Claire McCluskey in conversation with Ciara McMahon for +
+ was an exhibition of work by Claire McCluskey, created in response to DeAppendix and displayed in the space from 16th June to 31st July 2015. The text featured below was presented alongside the work, taken from conversation between Claire McCluskey and Ciara McMahon.
Can you tell me a little about the use of the + in the work, and how that relates to the all encompassing spherical shape – both 2D being transformed to 3D (both the curtain and the sculptural object)?
My interest in the plus symbol has developed from previous investigations using grids. I have always used 2d and 3d grids as a tool or a source material, so I began to examine the structure of the grid itself, reducing it down to a series of intersections between parallel and vertical lines. I found it interesting that when you remove everything but those essential intersections, what remains is a network of + symbols, while still retaining the essence of the grid.
The + is a familiar mathematical symbol for addition, it is a connecting block within an equation that combines figures together. The + at the intersection of two lines is essentially the relationship between these lines, at the point at which they are connected. This is also the point at which they become most obviously defined, by contrast to each other.
My work regularly returns to this idea of mutual definition, particularly considered in a social context. It seems contradictory, but individuality or autonomy cannot be understood outside of the greater context of collective community. Similarly, the defining space that separates two elements is also the shared space that unites them.
It is this dynamic, invisible space between elements, wherein relationships exist, that this show is attempting to draw attention to. As depicted in these works, the + symbols are individually recognisable and complete identities. Yet their accumulation produces something greater than the sum of its parts. For example, the curtain piece, on display in the waiting room, presents an undeniable image of a circle, yet there are no curved lines in sight. Between the suspended sheets of paper in the sculptural work floats a sphere, so very nearly non-existent, yet there it is. The overall form of collective relationships can be understood like this as a single unit – a shared social identity. And it is the in-between spaces of negotiation and interaction that are the building blocks of this identity.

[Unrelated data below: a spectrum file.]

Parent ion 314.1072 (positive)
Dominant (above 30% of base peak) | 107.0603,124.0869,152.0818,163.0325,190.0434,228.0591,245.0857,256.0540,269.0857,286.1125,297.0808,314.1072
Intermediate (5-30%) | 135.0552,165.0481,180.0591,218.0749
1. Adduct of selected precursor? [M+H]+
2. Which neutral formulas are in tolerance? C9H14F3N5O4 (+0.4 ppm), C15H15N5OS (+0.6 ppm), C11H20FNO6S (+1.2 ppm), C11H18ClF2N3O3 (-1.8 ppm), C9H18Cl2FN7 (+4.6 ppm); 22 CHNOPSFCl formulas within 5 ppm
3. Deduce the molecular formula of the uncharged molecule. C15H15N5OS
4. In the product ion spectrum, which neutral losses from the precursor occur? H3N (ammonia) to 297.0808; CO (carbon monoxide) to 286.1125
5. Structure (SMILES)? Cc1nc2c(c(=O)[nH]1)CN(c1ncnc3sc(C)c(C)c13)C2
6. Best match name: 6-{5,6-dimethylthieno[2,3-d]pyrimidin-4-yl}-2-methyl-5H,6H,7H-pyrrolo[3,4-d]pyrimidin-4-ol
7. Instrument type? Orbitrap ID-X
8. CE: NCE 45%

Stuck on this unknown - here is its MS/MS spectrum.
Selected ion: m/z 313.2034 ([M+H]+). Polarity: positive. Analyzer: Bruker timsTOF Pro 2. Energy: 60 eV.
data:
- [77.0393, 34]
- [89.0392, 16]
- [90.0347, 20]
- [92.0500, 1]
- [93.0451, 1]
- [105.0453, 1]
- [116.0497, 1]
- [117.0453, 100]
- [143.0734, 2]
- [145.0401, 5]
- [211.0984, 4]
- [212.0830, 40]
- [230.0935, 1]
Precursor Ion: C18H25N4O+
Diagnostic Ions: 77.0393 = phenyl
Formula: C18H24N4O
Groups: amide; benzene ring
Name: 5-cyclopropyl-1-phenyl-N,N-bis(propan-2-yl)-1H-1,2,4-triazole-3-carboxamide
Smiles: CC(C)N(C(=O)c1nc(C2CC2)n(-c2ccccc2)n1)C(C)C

The significance of the + symbol resurfaces in many meanings, and the work allows itself to all interpretations. Perhaps most significantly, the + symbol’s connotations with wellbeing and health are certainly not lost in this setting.
When you talk of caring for each other, is there an almost spiritual element to the work for you?
As the work developed, it did seem to acquire somewhat spiritual references. This was not a conscious objective for these works, but there was quite a ritualistic feeling for me as I was making them, which is common for me in my practice. The + symbol also bears a strong resemblance to religious crosses, and representation in gold leaf seems to underpin this even more so.
Gold, particularly when used in a religious context, has vocabulary of power, celebration and excess. I was trying to achieve the opposite in this instance, by balancing the opulence of the gilding amongst the more muted, commonplace materials, such as wood, paper and metal. The contrast herein serves to enhance each side against the other, seeking to find the preciousness in the common materials and the more humble, quiet qualities within the gold. This mutual definition and balance between the elements is an important objective here, ideally towards producing a harmonious and calm effect.
Harmony and care are relatable to spirituality, as is the idea of wholeness, reflected through the circle and sphere. So along these lines, I admit, there are possible suggestions of spirituality at play here. However, the comparison ends insofar that spirituality may be considered to be looking beyond ourselves at something bigger – this work is instead trying to take the perspective of looking back towards ourselves.
The repetitive nature of the making of these works strikes me as important in the viewers engagement with the work. How does that relate to the viewing experience for you?
My production methods are usually quite repetitive and meditative, and I do this with the hope of communicating an air of meditativeness and calm through the final result. There is visible proof of time and patience invested in this kind of process, which in a way commands attention of a certain significance. Within the quietness of these pieces, that evidence of meticulous attention speaks loudly.
Finally, is there any relationship with minimalism and that movements relationship to space for you in this show?
I do identify with the clean aesthetic and use of repetition typically associated with Minimalism. My use of materials also references the industrial characteristics of the movement to point, but I think my work then moves on to take a softer, more domestic quality.
The minimalist engagement of space is something very prevalent in this exhibition however, notably so in the sculptural piece. Minimalism as a movement sought to engage the audience physically, acknowledging the shift in perception as they move through a space. The work here requires just that of the viewer, requiring the viewer to move around it to reveal the form hidden inside.
The context of the space, or rather the site of the exhibition in this instance is also integral to the reading of these artworks.